The crossfire from friends and colleagues debating Net neutrality has caught my attention in recent weeks and gotten me thinking about how it affects my industry, venture capital. We make our money by investing in startups, of course, which would not, by definition, exist without capitalism. Many of the technology startups we invest in similarly wouldn't exist without the Internet, which they use as a platform to provide their services.
The capitalistic system on and off the Internet encourages economic growth by the use of free and open markets to distribute goods. While some could argue that a free and open Internet means less regulation and oversight, my experience leads me to believe that an Internet encouraging innovation and startups is one that supports Net neutrality. Unless such neutrality is enforced, capitalism on the Internet is in serious jeopardy.
The essence of the Net neutrality debate is about the control and management of the publicly subsidized last-mile connection between the consumer and the service provider. Service providers argue against Net neutrality because they want the ability to apply policy to the traffic flowing across the last mile, which they claim is the only way operating costs can be controlled, fees can be kept reasonable, and service levels can be maintained throughout the network.
From the perspective of startups and innovators, service providers need to exist and be profitable. They provide the last mile and global connectivity required by technology startups to operate at any level. They also buy products and services from those startups and often deploy them at a scale unheard-of in other end markets. Such customers make startups attractive acquisition targets—often resulting in nice returns for VC funds. (See Reliance's acquisition of Yipes or BT's acquisition of Ribbit.)
abroad, some ISPs freely discriminateThose in favor of Net neutrality argue that service providers need to be decoupled from the last-mile infrastructure. The problem is that if service providers are allowed to apply policy to the last mile connecting to the consumer, that policy may be constructed to favor the ISPs' and their partners' services over competitive offers from other companies, such as startups.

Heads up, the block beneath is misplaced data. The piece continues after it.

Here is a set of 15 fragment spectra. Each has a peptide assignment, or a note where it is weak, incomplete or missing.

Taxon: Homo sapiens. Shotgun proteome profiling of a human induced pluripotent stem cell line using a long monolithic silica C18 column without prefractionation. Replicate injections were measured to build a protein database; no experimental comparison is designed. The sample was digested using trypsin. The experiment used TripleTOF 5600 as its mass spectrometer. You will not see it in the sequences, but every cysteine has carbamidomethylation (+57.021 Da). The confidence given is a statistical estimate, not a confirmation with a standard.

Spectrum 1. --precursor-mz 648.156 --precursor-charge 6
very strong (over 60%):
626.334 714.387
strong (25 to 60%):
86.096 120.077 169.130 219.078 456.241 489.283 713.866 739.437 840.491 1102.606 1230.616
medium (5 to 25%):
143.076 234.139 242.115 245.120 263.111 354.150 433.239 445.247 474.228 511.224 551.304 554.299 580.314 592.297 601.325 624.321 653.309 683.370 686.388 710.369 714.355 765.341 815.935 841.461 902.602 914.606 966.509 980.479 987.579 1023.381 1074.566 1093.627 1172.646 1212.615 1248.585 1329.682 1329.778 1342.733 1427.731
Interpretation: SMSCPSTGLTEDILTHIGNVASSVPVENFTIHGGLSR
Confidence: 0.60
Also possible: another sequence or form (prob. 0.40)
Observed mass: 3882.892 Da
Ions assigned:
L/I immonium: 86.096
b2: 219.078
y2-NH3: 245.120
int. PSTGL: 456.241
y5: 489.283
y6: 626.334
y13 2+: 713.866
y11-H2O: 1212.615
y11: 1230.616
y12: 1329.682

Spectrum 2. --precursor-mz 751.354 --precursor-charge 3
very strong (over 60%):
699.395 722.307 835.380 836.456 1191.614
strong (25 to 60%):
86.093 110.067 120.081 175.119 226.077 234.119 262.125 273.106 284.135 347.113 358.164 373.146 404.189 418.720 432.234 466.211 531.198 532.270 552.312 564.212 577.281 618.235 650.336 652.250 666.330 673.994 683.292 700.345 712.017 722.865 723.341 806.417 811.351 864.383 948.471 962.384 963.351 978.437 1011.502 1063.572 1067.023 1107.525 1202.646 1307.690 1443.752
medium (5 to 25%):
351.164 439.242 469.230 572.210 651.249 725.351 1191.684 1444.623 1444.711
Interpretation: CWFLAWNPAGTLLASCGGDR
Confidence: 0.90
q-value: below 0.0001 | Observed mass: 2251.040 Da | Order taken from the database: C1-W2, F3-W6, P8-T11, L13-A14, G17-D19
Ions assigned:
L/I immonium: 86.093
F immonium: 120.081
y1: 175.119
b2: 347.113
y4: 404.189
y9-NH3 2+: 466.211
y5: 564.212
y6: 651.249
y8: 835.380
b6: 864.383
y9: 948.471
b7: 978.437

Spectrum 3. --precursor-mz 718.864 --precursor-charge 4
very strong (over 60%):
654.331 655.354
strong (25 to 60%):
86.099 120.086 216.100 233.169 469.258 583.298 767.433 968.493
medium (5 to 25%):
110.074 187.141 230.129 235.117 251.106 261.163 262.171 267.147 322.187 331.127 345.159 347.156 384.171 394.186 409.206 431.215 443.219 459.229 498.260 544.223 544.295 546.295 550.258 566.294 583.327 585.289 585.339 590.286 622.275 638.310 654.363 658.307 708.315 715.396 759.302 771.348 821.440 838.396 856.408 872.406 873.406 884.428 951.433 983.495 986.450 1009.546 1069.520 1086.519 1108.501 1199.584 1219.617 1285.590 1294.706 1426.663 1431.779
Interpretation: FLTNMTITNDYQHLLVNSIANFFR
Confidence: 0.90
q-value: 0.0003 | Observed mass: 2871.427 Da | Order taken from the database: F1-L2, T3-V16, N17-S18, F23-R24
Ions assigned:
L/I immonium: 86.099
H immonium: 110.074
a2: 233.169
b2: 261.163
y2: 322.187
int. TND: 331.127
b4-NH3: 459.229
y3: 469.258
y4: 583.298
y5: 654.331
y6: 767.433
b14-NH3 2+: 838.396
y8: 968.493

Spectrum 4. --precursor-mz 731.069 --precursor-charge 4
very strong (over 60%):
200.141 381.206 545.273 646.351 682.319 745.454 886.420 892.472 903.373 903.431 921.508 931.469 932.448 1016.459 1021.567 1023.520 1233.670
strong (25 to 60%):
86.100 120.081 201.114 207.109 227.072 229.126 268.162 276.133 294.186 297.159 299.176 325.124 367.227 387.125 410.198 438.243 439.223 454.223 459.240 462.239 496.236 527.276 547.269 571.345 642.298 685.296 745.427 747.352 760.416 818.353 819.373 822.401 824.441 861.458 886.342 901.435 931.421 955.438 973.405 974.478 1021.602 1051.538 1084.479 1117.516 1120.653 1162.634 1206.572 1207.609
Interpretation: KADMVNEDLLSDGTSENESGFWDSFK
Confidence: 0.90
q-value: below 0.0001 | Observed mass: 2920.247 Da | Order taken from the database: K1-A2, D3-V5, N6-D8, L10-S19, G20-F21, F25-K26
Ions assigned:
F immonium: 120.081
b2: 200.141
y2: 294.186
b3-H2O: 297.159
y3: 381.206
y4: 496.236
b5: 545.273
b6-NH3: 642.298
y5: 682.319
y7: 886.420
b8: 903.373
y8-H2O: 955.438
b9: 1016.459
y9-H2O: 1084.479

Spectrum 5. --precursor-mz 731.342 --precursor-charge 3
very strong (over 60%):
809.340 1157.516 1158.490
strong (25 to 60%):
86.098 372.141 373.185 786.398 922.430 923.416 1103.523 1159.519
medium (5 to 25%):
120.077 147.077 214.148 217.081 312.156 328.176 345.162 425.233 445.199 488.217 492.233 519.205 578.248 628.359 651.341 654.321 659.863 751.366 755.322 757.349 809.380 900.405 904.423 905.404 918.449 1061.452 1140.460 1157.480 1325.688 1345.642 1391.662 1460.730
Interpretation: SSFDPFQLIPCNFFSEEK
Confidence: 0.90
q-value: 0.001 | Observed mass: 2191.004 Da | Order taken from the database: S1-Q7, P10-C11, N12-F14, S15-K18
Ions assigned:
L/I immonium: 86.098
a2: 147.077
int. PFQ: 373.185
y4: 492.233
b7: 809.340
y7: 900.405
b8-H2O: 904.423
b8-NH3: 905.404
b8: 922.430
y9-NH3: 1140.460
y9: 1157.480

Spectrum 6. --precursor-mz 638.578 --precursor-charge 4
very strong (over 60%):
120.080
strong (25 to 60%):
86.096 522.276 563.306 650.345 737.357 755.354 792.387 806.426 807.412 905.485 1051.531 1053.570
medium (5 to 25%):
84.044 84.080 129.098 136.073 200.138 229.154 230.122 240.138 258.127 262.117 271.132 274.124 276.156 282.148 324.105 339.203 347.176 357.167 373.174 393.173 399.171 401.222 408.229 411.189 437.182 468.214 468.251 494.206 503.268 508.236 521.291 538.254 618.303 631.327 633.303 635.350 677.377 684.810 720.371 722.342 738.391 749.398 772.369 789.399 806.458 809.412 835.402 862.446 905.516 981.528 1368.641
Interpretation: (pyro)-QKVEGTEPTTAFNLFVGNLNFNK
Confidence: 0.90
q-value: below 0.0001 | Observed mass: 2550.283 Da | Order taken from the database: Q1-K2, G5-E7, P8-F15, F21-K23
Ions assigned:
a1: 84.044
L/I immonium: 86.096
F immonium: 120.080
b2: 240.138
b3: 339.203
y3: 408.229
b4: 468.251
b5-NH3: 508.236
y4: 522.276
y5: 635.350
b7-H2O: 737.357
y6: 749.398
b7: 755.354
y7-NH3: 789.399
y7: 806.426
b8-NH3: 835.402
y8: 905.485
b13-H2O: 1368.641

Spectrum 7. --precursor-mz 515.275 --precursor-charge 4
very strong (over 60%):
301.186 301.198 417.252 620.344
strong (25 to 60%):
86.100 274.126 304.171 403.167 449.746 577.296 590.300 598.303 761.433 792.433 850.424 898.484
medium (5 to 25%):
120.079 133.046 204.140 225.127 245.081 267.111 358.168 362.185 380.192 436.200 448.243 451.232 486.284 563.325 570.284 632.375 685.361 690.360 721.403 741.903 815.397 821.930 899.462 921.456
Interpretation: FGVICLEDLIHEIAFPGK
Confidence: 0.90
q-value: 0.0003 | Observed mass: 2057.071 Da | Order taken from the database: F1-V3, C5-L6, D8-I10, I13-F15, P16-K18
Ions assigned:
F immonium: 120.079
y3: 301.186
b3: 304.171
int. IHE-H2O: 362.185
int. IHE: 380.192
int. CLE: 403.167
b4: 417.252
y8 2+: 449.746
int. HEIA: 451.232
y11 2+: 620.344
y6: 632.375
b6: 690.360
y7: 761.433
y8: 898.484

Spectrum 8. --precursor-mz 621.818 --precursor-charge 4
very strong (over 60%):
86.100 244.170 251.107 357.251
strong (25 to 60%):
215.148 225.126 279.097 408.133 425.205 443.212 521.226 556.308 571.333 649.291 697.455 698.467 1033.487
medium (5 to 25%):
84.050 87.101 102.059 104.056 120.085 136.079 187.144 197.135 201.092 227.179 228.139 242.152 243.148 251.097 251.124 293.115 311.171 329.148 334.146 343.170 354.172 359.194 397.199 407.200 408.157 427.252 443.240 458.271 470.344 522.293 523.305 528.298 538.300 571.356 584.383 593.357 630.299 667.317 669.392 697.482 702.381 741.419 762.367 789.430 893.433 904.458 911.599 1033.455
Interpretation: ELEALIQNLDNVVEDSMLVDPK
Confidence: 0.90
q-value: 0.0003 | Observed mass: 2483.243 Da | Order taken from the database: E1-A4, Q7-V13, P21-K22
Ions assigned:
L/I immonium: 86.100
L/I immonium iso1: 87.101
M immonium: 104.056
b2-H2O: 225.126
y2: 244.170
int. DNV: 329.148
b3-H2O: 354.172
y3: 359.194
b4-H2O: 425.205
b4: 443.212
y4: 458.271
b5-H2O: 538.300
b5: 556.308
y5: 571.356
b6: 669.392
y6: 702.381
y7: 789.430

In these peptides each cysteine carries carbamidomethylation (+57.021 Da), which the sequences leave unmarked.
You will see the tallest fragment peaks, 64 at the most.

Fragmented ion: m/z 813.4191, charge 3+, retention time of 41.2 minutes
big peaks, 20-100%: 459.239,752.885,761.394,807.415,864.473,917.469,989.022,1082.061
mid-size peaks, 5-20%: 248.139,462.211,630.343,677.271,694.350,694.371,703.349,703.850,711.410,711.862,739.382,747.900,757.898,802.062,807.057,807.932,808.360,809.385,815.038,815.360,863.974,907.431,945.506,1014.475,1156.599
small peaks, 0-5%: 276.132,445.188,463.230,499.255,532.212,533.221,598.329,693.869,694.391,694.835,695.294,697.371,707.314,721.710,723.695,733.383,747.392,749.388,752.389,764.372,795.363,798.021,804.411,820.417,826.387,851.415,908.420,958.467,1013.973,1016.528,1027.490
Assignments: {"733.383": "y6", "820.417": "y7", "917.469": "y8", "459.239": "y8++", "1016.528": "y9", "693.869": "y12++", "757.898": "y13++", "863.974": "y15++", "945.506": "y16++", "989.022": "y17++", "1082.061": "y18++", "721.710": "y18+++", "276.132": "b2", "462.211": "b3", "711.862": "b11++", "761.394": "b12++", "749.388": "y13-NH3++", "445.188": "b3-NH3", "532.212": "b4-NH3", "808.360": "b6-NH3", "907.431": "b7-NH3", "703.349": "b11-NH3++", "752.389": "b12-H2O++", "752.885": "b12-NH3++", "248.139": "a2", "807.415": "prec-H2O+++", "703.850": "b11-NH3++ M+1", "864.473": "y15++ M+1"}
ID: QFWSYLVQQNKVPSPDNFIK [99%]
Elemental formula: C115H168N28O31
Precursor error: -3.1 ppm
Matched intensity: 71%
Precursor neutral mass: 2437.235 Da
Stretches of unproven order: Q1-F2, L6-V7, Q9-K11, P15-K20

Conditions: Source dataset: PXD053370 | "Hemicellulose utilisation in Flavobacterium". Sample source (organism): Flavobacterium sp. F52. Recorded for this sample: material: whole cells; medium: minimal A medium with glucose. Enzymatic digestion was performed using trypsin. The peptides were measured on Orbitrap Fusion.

Imagine, for example, that your service provider had a business relationship with a specific set of e-commerce sites and applied policy allowing their web sites to load faster and their transactions to be completed quicker than those on your Web site. Or that your provider applied policy that affected the quality of video streams or voice calls from a competitive service provider or startup. This in fact is exactly what happens in some global markets, especially where the service provider is a government-owned or controlled entity. Just ask anyone trying to use voice-over-IP or watch uncensored streaming video in countries such as Singapore or China.
More important to a VC, imagine funding a startup whose offering depended on the use of a service provider's last mile. Without Net neutrality, there would be no guarantee of a free and open market and by extension, no guarantee of the delivery of goods and services. Such an environment would hinder, not foster, innovation and economic growth—core principles of capitalism and venture capital investing. Startups need the ability to buy services from providers on a fair and level playing field, even if their services may compete with those of the provider itself.
Service providers need to accept the fact that Net neutrality is the only way that capitalism on the Internet will survive. Without it, venture capital would no longer be able to fund innovative technology startups. These are the very startups that will inevitably make service providers' offerings attractive to consumers, as Google, Facebook, Twitter and countless others have done.